Andy arrives, all silhouette until he’s nearly right in front of me, holding the end of a leash which is attached to Pup at the other end. Pup is pulling and straining against his green harness, something he only wears when Andy takes him out to fights, and Andy’s other hand is cradling a 6-pack of beer. I wai to him from the floor and he gives me a big smile before handing the beer to one Thai boy (to put in the ice bucket) and the leash to Big. I tell him I’m the 6th fight, Aya (the Chinese kid) is 7th and Pak (a friend of Boy’s who’d never fought before but trains at the gym sometimes) was 8th: the last three fights. Andy said, “good, I have some things I have to do,” and off he went.
The Stadium is busier than usual. I can’t see the fights from where we’re sitting because there are so many men standing in front of us. The Thai boys never really watch the fights and it’s too early to wrap my hands, so they’re messing around with Aya’s phone. It seems that Aya is using a program on his phone to translate words from Chinese to Thai for Boy and Chopper. Boy and Chopper are really excited and I’m guessing that the words he’s translating are of keen interest to 16-year-old boys. Chopper keeps smiling, then getting really serious and circling his mouth with his index finger and then pointing to the phone. He must want Aya to look something particular up, but it’s getting lost in the sign language.
Four fights in Big finally gets the command from Den to wrap my hands. Den and Big arrange themselves on either side of me and start wrapping my hands simultaneously. I have to make a fist and spread my fingers at varying stages of the wrap and trying to keep it straight between both hands with two different wrappers is difficult. Big pinches me when I don’t make a fist fast enough. My friend Boom has appeared with a friend of hers to deliver some custom shorts and they’re watching with keen interest as my fists are gauzed and taped and mummified. When the wrapping is done both Den and Big hop over a few feet and start wrapping Aya. Boom and her friend Katie want me to stand up and take pictures with them, which I’m very happy to do. I love when women are excited about Muay Thai processes.
I’m sitting again, cradled on a little piece of mat between the puzzle pieces of my husband, Boy, Chopper, Aya, two of Boy’s friends who aren’t fighting and Big on the far side. Someone’s phone has a game on it which is an animation of a machine gun that makes a firing sound and spits shells and flares when you hit a button. The boys are beside themselves with delight over it, shooting at each other and periodically at Pup’s exposed maleness. They’re really cracking up at that one. Then Boy kind of looks sideways at me, tries to hid the phone with his shoulders while he repositions it and then he’s trying to fire at me, but I’m behind him and he keeps having trouble with the trigger. Chopper is looking at me dead serious and I feint an elbow across the back of Boy’s ear before saying, “sock jing-jing” which means, roughly, “elbow is real.”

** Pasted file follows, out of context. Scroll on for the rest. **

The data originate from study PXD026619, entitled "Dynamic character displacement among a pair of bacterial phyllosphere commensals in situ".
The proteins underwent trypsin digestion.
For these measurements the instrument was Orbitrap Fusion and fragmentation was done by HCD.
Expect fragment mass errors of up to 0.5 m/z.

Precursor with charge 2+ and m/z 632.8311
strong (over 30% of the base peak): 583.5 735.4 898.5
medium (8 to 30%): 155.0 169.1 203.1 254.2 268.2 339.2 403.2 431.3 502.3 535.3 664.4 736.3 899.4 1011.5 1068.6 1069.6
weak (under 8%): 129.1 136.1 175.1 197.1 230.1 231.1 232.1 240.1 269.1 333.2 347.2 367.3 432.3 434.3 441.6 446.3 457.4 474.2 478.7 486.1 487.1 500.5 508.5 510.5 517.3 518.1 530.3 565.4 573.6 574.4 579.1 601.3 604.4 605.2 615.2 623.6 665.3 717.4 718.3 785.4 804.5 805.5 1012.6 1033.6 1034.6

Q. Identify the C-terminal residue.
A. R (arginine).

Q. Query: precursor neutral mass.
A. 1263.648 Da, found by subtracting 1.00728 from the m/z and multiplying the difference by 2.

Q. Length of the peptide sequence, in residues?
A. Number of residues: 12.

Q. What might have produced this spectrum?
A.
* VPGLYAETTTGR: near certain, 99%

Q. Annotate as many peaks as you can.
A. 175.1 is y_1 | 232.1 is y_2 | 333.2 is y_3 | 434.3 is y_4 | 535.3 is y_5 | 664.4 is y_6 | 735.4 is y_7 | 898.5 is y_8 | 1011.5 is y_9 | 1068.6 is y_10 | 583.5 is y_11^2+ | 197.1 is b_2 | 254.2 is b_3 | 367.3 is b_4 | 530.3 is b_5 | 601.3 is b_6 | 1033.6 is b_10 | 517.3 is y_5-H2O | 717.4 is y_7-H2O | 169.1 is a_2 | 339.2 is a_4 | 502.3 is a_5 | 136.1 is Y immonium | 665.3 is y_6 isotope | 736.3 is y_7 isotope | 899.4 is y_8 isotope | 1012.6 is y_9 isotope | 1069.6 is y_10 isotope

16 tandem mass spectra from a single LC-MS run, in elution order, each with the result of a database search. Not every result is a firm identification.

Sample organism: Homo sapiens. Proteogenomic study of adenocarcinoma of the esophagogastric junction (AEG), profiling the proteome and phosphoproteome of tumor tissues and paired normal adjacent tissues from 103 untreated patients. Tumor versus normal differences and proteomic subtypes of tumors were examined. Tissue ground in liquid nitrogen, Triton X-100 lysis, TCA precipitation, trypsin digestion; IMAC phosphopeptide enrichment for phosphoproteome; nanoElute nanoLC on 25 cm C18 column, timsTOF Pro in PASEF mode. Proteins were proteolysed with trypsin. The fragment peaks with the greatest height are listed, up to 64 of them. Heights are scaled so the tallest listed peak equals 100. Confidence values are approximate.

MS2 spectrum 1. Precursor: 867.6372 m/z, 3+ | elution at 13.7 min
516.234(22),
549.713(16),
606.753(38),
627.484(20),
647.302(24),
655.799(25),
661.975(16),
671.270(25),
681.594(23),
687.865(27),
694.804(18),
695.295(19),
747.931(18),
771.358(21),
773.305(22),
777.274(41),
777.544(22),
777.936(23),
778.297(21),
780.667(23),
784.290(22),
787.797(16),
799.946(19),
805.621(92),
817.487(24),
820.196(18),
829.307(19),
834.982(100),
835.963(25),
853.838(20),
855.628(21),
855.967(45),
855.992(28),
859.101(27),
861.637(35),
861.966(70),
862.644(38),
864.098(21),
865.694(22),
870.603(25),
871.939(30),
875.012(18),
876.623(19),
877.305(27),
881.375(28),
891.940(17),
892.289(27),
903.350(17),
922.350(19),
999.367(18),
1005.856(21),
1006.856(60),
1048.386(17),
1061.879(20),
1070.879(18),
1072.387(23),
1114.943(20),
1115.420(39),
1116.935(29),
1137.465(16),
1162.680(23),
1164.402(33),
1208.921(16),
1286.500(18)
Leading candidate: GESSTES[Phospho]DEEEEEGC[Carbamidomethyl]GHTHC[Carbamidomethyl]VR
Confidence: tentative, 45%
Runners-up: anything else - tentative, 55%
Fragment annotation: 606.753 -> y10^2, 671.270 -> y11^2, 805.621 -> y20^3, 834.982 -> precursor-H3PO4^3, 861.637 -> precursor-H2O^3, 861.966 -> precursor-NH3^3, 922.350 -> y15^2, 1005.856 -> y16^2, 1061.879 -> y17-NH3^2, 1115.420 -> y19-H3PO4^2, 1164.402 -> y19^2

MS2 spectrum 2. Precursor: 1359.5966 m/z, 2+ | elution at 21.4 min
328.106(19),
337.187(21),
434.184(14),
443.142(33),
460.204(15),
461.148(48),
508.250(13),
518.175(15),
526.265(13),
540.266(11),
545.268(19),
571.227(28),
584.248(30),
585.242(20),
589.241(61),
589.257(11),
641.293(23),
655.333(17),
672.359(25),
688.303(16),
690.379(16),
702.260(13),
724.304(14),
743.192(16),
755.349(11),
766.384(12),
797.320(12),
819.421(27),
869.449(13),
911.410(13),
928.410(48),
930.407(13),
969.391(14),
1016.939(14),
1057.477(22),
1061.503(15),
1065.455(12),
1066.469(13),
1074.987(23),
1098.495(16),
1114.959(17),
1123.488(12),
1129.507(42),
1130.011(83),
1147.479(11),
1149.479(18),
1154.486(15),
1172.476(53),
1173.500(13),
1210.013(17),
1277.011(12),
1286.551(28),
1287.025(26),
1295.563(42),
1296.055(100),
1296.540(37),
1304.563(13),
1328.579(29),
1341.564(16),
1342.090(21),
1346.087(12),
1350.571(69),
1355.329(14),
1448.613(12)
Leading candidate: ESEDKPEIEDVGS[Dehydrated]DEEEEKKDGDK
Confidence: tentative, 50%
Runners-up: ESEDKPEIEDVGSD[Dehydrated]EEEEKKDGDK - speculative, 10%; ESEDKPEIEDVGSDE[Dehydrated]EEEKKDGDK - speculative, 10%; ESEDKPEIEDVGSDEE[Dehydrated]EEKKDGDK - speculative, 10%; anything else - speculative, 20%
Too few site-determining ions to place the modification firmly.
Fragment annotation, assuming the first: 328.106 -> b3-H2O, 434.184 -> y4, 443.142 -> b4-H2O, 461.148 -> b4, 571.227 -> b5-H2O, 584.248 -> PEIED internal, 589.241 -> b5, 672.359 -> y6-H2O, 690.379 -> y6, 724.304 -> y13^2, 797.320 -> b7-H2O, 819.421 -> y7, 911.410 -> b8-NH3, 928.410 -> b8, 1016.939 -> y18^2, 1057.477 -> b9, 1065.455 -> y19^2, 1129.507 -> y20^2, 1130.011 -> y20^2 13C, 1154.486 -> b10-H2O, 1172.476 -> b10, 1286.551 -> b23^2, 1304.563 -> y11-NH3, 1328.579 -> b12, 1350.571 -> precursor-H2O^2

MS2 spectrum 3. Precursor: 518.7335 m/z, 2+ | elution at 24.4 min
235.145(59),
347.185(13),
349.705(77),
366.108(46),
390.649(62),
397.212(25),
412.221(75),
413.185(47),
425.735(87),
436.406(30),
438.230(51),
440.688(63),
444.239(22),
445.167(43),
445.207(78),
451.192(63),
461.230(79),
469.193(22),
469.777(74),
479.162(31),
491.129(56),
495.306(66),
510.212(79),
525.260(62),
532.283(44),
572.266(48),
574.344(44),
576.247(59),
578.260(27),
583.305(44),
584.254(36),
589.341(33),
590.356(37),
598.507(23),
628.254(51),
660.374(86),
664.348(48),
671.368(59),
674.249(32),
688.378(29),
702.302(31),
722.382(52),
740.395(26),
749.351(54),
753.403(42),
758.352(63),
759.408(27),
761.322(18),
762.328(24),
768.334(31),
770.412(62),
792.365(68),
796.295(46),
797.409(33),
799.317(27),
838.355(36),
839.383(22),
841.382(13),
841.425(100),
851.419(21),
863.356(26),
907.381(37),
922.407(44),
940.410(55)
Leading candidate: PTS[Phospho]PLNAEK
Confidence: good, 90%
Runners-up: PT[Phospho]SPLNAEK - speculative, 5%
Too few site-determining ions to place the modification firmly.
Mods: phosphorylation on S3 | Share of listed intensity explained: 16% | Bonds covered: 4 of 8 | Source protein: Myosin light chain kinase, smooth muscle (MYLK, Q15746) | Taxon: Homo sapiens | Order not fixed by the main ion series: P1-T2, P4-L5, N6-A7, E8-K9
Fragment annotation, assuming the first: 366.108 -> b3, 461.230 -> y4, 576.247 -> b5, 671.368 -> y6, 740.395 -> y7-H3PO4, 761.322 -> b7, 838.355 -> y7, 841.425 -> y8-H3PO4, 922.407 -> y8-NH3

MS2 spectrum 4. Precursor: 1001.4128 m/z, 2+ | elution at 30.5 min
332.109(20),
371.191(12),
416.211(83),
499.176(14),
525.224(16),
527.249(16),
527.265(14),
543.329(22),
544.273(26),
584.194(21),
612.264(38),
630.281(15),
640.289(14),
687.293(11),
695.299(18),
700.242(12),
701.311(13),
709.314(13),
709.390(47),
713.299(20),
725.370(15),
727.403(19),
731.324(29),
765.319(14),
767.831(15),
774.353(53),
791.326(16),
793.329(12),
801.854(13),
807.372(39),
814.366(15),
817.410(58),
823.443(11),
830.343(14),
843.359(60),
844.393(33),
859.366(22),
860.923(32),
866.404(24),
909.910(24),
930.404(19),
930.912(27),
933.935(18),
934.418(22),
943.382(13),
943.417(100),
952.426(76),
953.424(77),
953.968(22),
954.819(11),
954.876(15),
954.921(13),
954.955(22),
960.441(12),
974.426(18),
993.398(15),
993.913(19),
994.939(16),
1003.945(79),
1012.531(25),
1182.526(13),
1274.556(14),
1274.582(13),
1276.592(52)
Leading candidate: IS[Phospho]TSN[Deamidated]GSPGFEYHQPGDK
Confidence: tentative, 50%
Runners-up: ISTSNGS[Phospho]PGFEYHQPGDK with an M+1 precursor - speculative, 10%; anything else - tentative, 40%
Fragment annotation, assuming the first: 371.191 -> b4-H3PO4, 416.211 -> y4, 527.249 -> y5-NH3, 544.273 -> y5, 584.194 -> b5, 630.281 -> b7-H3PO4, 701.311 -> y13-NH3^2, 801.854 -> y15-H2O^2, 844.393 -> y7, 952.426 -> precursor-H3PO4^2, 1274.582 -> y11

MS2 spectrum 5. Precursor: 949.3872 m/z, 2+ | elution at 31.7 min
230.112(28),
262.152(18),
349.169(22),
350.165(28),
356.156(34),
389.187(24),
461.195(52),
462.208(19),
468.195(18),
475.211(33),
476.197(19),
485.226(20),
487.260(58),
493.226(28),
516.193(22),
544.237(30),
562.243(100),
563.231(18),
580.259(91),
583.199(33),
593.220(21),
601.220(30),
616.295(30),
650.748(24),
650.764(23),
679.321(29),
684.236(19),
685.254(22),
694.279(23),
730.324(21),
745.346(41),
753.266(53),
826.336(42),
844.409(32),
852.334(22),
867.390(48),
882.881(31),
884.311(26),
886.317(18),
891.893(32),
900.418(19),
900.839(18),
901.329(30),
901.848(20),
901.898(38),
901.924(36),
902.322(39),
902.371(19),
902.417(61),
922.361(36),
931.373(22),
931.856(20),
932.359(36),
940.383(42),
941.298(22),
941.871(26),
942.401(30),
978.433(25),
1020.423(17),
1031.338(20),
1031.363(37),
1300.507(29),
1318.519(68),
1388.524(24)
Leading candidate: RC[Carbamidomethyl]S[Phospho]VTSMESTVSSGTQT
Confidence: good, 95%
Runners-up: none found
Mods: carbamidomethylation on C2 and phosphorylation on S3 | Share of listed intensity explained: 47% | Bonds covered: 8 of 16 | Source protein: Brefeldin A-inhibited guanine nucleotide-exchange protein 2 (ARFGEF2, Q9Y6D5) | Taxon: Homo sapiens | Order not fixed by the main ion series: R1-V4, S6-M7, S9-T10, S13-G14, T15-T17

Boy turns back to shooting at Pup and Chopper cracks up, his smile swinging over his face like a hammock between his ears and he repeats what I just said, twice, poking Boy to make sure he heard it. This is probably the first time I’ve conveyed a concept and told a joke in Thai. There’s not an app for that.
Wrapped and Ready
I’ve got my tank top on now, hands wrapped and body oiled, so I weave my way through the crowd to make one last trip to the restroom. I slide my way between two men, one of whom is Den, and slip past the elbow-high fence that separates the ticketed seats from the gamblers. As I make my way along the edge of the seats toward the restroom I am basically on display, runway style, for the front row of betters. They all look at me as I move past them, eyes taking inventory of my size, muscle, height, movement – anything that will give a clue to my potential odds in the fight. I smile at a few of the men who offer me a thumbs up, giving a wave to the few who sing, “Siv-vee-ah!” as I pass by, a moment of recognition rather than assessment.
I have to wait outside the bathroom door as a little 60 lbs kid is changing out of his fight shorts. While leaning against a cool stone wall I see Aya finding his way over toward me, but he gets called over by a Thai man sitting on the open bed of a truck. The Thai puts his cigarette in his mouth and taps the space next to him on the tail gate. Aya looks at me for only a moment before going over and taking a seat. Their exchange looks casual – they don’t share a language so there is a lot of gesturing – and when the little kid exits the bathroom he first gives me a look of shock and then bounces over to the truck where he switches places with Aya.
There is tremendous access to fighters among audience members and groups from the various gyms who have brought fighters. It’s not unusual for an unfamiliar coach, cornerman, or just some guy to have a pre- or post-fight exchange with a fighter. It’s wonderful, in a way. To me it solidifies the status of being a fighter as who you are and how you relate to the figures who shape and give meaning to that status, rather than it being relegated to the actions performed within the ring. As proof, I’m about to walk back along the fence, on display to the entire stadium with my chin up and my hands loosely at my sides – a posture that is the exact opposite of a fighter in the ring; for every 10 minutes I spend fighting in the ring, there are hundreds and thousands of hours outside of it that are also the fight experience.